CHAPTER 9 – ‘MORA’
Spring (Part 2)
A dozen times he recast when the bait was fished out and had swung right round to the edge of the surf, each time moving a little way along the beach to cover new ground. As the sun went down there came the semi-darkness and a chill of despondency; in his mind’s eye he saw the great fish swimming away to the west, towards the setting sun.
Mora hit the bait when the angler was deep in thought, with a powerful surge that bent the rod tip hard down and nearly tore the rod from his numbed hands. He jumped with shock, called out into the night and turning, ran up the beach and struck to set the hook. “Not too hard” he said to himself and keeping his thumb on the spool he let the fish have its head as it turned out to sea. Line stripped from the reel and the angler tried to assess the size of the fish. A big one, yes, but was it the big one? The power of the fish was enormous, far greater than anything he had known before and the line was still being torn from the reel. The beach was clear of obstructions but he was worried that the lead would foul some weed; he worried about everything. The fish turned and went against the tide putting a huge belly in the line. The strain had the rod bent dangerously, far over, but he could not ease the pressure; he waded deep into the surf in an attempt to follow, but realized the folly of restricting his movements so much and struggled out again, holding the rod high.
The fish bored along the coast, not quickly but remorselessly and he had to follow like a dog on a lead. “It must be the big fish, no other fish could pull like that,” he repeated to himself over and over again. Stumbling along on the sand and pebbles he remembered that further down the strand the breakwaters started; at low water they were clear of the sea but now they would be covered and reaching far out and their vertical stumps would surely snag the line. But now the fish slowed; the strain of swimming against the tide and the towing so much line and tackle was tiring her, but still she went towards the breakwater obstructions. Then she stopped. The angler knew that if she went on again she would be lost. He had to make a decision.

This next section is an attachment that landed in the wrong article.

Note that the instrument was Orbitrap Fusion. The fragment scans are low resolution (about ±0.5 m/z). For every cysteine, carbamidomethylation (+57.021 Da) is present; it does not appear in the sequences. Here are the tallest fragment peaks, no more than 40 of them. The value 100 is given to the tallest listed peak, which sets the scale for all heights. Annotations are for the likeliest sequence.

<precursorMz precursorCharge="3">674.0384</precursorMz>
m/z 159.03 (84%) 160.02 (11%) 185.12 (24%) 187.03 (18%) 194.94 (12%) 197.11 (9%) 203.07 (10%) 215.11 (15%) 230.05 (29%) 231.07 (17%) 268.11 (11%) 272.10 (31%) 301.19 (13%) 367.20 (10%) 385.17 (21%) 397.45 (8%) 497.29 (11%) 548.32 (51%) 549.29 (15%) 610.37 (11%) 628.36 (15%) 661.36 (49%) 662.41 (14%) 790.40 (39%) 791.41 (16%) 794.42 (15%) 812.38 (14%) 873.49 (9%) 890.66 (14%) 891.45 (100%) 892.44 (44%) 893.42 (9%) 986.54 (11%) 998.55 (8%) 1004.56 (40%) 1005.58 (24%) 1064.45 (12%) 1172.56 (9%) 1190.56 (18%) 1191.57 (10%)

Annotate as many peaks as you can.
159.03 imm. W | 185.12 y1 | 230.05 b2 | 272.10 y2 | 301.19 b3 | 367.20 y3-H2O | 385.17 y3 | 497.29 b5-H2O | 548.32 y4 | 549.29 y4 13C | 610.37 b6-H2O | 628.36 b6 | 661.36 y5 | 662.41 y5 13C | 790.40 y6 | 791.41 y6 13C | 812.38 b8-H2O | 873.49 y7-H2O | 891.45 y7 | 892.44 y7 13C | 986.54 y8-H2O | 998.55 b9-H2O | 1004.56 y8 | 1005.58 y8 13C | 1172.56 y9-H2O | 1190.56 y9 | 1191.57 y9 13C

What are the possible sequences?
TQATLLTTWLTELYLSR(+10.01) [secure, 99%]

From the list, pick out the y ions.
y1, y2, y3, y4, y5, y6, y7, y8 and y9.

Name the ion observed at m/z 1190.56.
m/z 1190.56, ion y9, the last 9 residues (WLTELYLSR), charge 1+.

He remembered that the way with salmon is to walk them out of trouble, so he turned and putting the rod over his shoulder, he slowly retraced his steps. “Follow, follow me,” he cried to her. She turned and followed him slowly, and with every step a nightmare he went back along the shore. He gained nearly a hundred yards before she took charge of him again, but she continued to go in the right direction. The angler realized he was sweating and tired; that run had taken him over half a mile along the shore and now he was retracing every agonising step. The fight went on for what seemed like hours, as the fish took him up and then back down the shoreline.
The fish was still far out and by the feel of the spool under his thumb he had still to recover more than 200 yards of line. She went forward in surges now, getting closer to the line of surf. He felt that some of the power had gone out of her and that he was winning, but his joy at this was tempered by the fear that the strained tackle might part or the hook pull out. He eased the strain a little so that if she made another sudden dash she would not break him. Slowly he won back line and felt the spool filling up; the fish was beaten but now was the most dangerous time of all, when he had to get her through the surf. He had not seen her yet and resisted the temptation of getting her on a short line amongst the breakers; instead he backed up the beach and eased her in on the waves. He thought he saw her in the moonlight and heard the slap of her tail on the surface. The undertow dragged the dead-weight back from him, but slowly the waves cast her up on the shore. He saw her now lying on amid the stones and weed and dropping his rod, he ran to her. Kneeling on the sand he lifted her great body in his arms and carried her up the beach to safety.
Running to his haversack he took out his torch, spring balance and priest. He gasped when he saw her size in the light of the lamp, the tag still attached. He could scarcely lift her with the spring balance, which thumped hard down to its 15lb limit. “She must be over the record,” he said quietly. He took the priest and gave her the coup de grace.
Alone in the darkness he sat beside her, drinking the warming coffee from his flask, unable to take his eyes from every detail of her. Then, with feelings of emotion and an overwhelming tiredness, he took her again into his arms and carried her away from the sea, forever.
Author: David Hill
Historical note: This article first appeared in BASS magazine no.95 Autumn 2000.
Photo: James Thirlaway-Price
© Bass Anglers’ Sportfishing Society 2008